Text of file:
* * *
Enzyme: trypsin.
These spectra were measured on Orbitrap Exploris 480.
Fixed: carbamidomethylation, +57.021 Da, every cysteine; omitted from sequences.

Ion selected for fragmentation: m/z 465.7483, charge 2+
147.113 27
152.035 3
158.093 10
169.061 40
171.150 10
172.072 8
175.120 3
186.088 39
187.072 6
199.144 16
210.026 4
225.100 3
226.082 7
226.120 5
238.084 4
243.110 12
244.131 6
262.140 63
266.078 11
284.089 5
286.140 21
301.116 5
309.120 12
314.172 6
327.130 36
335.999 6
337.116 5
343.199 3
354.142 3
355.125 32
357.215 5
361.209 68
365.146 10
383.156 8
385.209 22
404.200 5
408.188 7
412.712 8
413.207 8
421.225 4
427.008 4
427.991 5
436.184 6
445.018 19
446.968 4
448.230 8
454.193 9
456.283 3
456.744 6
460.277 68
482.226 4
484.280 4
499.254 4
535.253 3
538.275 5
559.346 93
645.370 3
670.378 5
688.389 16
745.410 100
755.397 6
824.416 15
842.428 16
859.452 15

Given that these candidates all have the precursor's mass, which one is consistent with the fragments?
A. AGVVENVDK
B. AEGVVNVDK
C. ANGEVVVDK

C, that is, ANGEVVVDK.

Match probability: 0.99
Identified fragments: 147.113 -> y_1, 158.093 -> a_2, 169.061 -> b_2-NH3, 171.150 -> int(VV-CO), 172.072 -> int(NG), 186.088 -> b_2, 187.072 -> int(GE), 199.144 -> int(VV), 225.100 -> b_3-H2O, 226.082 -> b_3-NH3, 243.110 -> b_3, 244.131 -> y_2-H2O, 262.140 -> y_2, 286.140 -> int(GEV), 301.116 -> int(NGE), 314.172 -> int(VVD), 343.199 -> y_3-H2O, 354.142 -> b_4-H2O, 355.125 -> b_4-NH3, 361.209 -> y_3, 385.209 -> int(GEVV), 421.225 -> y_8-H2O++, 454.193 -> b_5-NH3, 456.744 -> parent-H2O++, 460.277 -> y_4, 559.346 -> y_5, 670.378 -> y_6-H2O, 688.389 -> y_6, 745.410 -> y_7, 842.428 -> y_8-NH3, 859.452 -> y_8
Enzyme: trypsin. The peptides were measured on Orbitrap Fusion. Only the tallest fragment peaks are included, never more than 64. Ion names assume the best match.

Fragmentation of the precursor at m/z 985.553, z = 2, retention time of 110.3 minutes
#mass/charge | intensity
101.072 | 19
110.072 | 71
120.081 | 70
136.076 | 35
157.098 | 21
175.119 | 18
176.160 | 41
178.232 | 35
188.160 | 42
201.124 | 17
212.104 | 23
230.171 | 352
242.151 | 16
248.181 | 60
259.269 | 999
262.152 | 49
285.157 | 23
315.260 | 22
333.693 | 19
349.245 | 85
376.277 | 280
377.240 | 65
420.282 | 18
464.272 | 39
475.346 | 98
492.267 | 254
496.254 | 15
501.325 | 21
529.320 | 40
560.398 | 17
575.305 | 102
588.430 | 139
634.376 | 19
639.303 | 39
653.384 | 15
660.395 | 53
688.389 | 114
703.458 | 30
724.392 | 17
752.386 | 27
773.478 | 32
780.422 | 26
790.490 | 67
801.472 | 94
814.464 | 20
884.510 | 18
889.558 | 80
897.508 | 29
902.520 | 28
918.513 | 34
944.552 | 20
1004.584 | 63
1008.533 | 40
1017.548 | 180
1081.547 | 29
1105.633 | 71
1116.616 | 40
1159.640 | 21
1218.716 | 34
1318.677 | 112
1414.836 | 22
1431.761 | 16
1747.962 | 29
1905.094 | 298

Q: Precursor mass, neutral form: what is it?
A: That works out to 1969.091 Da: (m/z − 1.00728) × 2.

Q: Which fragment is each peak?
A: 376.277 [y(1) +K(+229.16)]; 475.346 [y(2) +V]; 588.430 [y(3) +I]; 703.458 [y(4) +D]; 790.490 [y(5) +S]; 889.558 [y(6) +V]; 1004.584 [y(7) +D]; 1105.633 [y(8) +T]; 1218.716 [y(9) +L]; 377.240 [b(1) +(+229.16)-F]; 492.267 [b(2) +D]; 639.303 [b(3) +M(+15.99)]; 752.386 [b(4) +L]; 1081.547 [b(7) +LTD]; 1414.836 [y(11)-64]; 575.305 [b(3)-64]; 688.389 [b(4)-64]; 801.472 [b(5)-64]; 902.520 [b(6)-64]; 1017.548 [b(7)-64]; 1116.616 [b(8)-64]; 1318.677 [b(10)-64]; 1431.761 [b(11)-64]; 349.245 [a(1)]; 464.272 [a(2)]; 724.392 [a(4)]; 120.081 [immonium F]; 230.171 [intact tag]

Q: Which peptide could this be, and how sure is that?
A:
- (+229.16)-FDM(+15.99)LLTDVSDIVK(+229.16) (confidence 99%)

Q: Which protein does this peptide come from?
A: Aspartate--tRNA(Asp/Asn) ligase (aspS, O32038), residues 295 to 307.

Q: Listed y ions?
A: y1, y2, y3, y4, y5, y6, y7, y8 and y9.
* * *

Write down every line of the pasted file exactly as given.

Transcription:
Enzyme: trypsin.
These spectra were measured on Orbitrap Exploris 480.
Fixed: carbamidomethylation, +57.021 Da, every cysteine; omitted from sequences.

Ion selected for fragmentation: m/z 465.7483, charge 2+
147.113 27
152.035 3
158.093 10
169.061 40
171.150 10
172.072 8
175.120 3
186.088 39
187.072 6
199.144 16
210.026 4
225.100 3
226.082 7
226.120 5
238.084 4
243.110 12
244.131 6
262.140 63
266.078 11
284.089 5
286.140 21
301.116 5
309.120 12
314.172 6
327.130 36
335.999 6
337.116 5
343.199 3
354.142 3
355.125 32
357.215 5
361.209 68
365.146 10
383.156 8
385.209 22
404.200 5
408.188 7
412.712 8
413.207 8
421.225 4
427.008 4
427.991 5
436.184 6
445.018 19
446.968 4
448.230 8
454.193 9
456.283 3
456.744 6
460.277 68
482.226 4
484.280 4
499.254 4
535.253 3
538.275 5
559.346 93
645.370 3
670.378 5
688.389 16
745.410 100
755.397 6
824.416 15
842.428 16
859.452 15

Given that these candidates all have the precursor's mass, which one is consistent with the fragments?
A. AGVVENVDK
B. AEGVVNVDK
C. ANGEVVVDK

C, that is, ANGEVVVDK.

Match probability: 0.99
Identified fragments: 147.113 -> y_1, 158.093 -> a_2, 169.061 -> b_2-NH3, 171.150 -> int(VV-CO), 172.072 -> int(NG), 186.088 -> b_2, 187.072 -> int(GE), 199.144 -> int(VV), 225.100 -> b_3-H2O, 226.082 -> b_3-NH3, 243.110 -> b_3, 244.131 -> y_2-H2O, 262.140 -> y_2, 286.140 -> int(GEV), 301.116 -> int(NGE), 314.172 -> int(VVD), 343.199 -> y_3-H2O, 354.142 -> b_4-H2O, 355.125 -> b_4-NH3, 361.209 -> y_3, 385.209 -> int(GEVV), 421.225 -> y_8-H2O++, 454.193 -> b_5-NH3, 456.744 -> parent-H2O++, 460.277 -> y_4, 559.346 -> y_5, 670.378 -> y_6-H2O, 688.389 -> y_6, 745.410 -> y_7, 842.428 -> y_8-NH3, 859.452 -> y_8
Enzyme: trypsin. The peptides were measured on Orbitrap Fusion. Only the tallest fragment peaks are included, never more than 64. Ion names assume the best match.

Fragmentation of the precursor at m/z 985.553, z = 2, retention time of 110.3 minutes
#mass/charge | intensity
101.072 | 19
110.072 | 71
120.081 | 70
136.076 | 35
157.098 | 21
175.119 | 18
176.160 | 41
178.232 | 35
188.160 | 42
201.124 | 17
212.104 | 23
230.171 | 352
242.151 | 16
248.181 | 60
259.269 | 999
262.152 | 49
285.157 | 23
315.260 | 22
333.693 | 19
349.245 | 85
376.277 | 280
377.240 | 65
420.282 | 18
464.272 | 39
475.346 | 98
492.267 | 254
496.254 | 15
501.325 | 21
529.320 | 40
560.398 | 17
575.305 | 102
588.430 | 139
634.376 | 19
639.303 | 39
653.384 | 15
660.395 | 53
688.389 | 114
703.458 | 30
724.392 | 17
752.386 | 27
773.478 | 32
780.422 | 26
790.490 | 67
801.472 | 94
814.464 | 20
884.510 | 18
889.558 | 80
897.508 | 29
902.520 | 28
918.513 | 34
944.552 | 20
1004.584 | 63
1008.533 | 40
1017.548 | 180
1081.547 | 29
1105.633 | 71
1116.616 | 40
1159.640 | 21
1218.716 | 34
1318.677 | 112
1414.836 | 22
1431.761 | 16
1747.962 | 29
1905.094 | 298

Q: Precursor mass, neutral form: what is it?
A: That works out to 1969.091 Da: (m/z − 1.00728) × 2.

Q: Which fragment is each peak?
A: 376.277 [y(1) +K(+229.16)]; 475.346 [y(2) +V]; 588.430 [y(3) +I]; 703.458 [y(4) +D]; 790.490 [y(5) +S]; 889.558 [y(6) +V]; 1004.584 [y(7) +D]; 1105.633 [y(8) +T]; 1218.716 [y(9) +L]; 377.240 [b(1) +(+229.16)-F]; 492.267 [b(2) +D]; 639.303 [b(3) +M(+15.99)]; 752.386 [b(4) +L]; 1081.547 [b(7) +LTD]; 1414.836 [y(11)-64]; 575.305 [b(3)-64]; 688.389 [b(4)-64]; 801.472 [b(5)-64]; 902.520 [b(6)-64]; 1017.548 [b(7)-64]; 1116.616 [b(8)-64]; 1318.677 [b(10)-64]; 1431.761 [b(11)-64]; 349.245 [a(1)]; 464.272 [a(2)]; 724.392 [a(4)]; 120.081 [immonium F]; 230.171 [intact tag]

Q: Which peptide could this be, and how sure is that?
A:
- (+229.16)-FDM(+15.99)LLTDVSDIVK(+229.16) (confidence 99%)

Q: Which protein does this peptide come from?
A: Aspartate--tRNA(Asp/Asn) ligase (aspS, O32038), residues 295 to 307.

Q: Listed y ions?
A: y1, y2, y3, y4, y5, y6, y7, y8 and y9.